Eugene Whitlock: My story is a simple one. I happened to be in Paris when Rafael Nadal won his first French Open title. I remember that there was a ton of excitement about him and lots of "Who is this guy?" chatter. I was leaving from CDG airport a couple of days after Nadal won the tournament and who do I see at the airport, no other than Rafael Nadal himself, standing next to me in line, with his ever-present Uncle Tony. I said a brief, "Congratulations, you played very well," in my best Spanish and he was very gracious and humble. What stood out most about the encounter was the fact that (1) he was carrying his own tennis racket bag, in a bag that looked just like mine, and (2) he was in the economy class line, just like I was. No one else seemed to recognize him and no one was trying to get his autograph. He was just a guy getting on a flight. Oh, how things have changed!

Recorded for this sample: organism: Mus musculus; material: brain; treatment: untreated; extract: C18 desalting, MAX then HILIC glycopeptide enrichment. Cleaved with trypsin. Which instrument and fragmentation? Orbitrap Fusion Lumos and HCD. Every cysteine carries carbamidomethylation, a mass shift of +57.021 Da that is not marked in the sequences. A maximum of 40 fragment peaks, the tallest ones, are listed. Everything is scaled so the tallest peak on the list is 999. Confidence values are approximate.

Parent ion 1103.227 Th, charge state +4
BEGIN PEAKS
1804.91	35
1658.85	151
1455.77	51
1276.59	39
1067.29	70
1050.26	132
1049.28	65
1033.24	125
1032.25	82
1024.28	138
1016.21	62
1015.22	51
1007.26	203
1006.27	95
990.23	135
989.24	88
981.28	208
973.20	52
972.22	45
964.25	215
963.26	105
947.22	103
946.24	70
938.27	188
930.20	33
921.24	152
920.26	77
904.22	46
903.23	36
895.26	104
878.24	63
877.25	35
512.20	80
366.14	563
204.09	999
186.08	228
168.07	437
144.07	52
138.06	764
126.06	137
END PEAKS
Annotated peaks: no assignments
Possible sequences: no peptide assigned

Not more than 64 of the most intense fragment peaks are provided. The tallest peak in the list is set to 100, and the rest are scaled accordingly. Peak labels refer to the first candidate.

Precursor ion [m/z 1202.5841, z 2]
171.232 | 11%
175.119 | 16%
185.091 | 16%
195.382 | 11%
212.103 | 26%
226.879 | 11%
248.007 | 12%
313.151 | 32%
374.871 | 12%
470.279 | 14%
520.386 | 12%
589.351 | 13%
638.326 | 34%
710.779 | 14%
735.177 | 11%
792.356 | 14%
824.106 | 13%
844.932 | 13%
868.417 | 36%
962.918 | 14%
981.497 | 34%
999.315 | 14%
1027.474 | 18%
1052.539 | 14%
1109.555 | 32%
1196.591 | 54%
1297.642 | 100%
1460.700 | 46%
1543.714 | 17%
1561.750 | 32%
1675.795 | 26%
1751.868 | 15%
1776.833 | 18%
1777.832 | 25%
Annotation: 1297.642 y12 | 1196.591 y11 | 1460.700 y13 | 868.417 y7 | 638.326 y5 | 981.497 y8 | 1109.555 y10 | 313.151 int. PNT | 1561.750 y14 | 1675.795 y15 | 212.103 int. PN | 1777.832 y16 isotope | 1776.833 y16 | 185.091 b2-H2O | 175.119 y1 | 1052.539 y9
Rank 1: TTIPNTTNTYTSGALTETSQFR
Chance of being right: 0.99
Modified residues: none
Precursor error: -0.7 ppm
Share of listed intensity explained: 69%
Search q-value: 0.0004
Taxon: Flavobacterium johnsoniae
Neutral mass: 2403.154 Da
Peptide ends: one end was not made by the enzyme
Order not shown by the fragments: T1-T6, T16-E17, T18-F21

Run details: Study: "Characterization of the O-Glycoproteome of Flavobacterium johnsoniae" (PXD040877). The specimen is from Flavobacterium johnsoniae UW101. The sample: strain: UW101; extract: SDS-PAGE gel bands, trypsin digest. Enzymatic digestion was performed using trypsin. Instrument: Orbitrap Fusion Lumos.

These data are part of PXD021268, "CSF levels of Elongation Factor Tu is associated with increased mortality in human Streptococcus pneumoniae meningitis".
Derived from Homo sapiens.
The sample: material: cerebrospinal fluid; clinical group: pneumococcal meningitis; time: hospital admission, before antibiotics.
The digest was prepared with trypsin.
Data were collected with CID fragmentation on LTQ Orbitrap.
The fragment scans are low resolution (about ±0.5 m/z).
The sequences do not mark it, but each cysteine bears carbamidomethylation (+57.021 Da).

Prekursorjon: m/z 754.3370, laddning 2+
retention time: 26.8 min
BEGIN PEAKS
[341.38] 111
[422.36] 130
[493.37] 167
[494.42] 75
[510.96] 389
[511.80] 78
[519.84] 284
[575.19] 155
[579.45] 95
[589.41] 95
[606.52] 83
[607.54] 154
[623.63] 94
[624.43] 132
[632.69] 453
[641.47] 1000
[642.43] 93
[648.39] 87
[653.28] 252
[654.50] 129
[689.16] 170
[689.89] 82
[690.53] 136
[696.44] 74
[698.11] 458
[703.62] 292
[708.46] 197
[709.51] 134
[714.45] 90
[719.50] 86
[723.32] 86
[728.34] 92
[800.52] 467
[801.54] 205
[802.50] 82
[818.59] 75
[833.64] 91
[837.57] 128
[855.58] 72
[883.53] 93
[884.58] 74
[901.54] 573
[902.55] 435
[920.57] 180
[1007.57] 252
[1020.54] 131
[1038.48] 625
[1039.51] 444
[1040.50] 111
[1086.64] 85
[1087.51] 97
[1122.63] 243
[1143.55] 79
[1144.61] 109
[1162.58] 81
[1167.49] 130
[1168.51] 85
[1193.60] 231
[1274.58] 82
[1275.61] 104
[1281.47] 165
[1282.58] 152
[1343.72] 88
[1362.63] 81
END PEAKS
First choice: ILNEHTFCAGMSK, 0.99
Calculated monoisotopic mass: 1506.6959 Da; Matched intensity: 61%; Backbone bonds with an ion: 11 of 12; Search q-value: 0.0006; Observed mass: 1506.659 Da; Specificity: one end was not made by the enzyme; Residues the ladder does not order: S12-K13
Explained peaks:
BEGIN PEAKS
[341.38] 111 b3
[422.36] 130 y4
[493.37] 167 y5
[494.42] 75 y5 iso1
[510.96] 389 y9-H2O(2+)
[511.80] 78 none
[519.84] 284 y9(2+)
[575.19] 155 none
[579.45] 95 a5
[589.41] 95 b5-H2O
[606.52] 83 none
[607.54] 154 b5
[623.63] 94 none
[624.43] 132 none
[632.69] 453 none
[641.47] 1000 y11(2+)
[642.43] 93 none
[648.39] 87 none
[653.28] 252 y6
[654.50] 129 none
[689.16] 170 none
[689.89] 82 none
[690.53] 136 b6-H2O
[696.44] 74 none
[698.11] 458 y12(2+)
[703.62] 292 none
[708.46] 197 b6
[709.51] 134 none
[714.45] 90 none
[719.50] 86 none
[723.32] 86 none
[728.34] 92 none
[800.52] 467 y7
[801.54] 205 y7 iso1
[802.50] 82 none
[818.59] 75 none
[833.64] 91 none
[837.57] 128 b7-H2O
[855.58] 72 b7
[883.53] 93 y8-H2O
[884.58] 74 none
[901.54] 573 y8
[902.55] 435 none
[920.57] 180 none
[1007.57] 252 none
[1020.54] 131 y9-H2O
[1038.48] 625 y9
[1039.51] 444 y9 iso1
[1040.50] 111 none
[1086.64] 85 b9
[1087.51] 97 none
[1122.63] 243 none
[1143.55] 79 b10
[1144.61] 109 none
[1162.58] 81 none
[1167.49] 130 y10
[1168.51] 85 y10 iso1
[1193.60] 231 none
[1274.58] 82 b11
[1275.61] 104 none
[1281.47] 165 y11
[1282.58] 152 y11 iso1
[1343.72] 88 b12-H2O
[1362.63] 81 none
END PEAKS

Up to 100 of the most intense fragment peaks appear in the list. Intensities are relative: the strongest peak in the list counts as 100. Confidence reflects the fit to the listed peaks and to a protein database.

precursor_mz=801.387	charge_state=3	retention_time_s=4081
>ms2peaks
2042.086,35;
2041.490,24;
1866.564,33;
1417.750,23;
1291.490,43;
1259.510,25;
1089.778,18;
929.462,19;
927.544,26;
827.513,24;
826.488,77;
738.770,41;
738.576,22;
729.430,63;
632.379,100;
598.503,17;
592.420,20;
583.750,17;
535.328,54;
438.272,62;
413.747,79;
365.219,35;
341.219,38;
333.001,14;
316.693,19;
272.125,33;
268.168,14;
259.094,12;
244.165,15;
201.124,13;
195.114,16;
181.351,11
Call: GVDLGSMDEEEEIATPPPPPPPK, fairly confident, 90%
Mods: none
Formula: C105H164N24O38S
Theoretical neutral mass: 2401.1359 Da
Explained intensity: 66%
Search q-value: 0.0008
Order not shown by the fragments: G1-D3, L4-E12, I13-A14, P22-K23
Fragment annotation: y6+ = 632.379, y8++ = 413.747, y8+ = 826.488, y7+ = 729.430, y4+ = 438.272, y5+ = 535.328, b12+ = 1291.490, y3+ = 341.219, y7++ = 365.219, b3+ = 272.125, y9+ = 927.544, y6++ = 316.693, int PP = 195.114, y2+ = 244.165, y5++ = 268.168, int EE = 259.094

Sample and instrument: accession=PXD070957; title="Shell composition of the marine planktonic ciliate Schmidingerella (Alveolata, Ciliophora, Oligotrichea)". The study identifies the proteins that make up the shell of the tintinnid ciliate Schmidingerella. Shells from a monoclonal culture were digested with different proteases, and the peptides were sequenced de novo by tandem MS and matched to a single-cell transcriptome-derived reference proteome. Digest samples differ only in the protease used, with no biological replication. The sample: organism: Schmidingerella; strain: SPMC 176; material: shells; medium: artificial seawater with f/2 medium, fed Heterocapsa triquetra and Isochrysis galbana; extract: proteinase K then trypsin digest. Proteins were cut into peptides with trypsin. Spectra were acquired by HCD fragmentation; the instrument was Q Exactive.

Martina Navratilova

Keith: One of the last years the U.S. Open was played at Forest Hills, I went with a friend who had passes to the clubhouse. We were standing outside having a drink and chatting with a group of people, and I gestured with my left hand while talking, which led me to bump my elbow with a person standing next to me, but not in our group. I looked over to apologize and it was Martina Navratilova—and thankfully I had bumped her right elbow.

Guillermo Vilas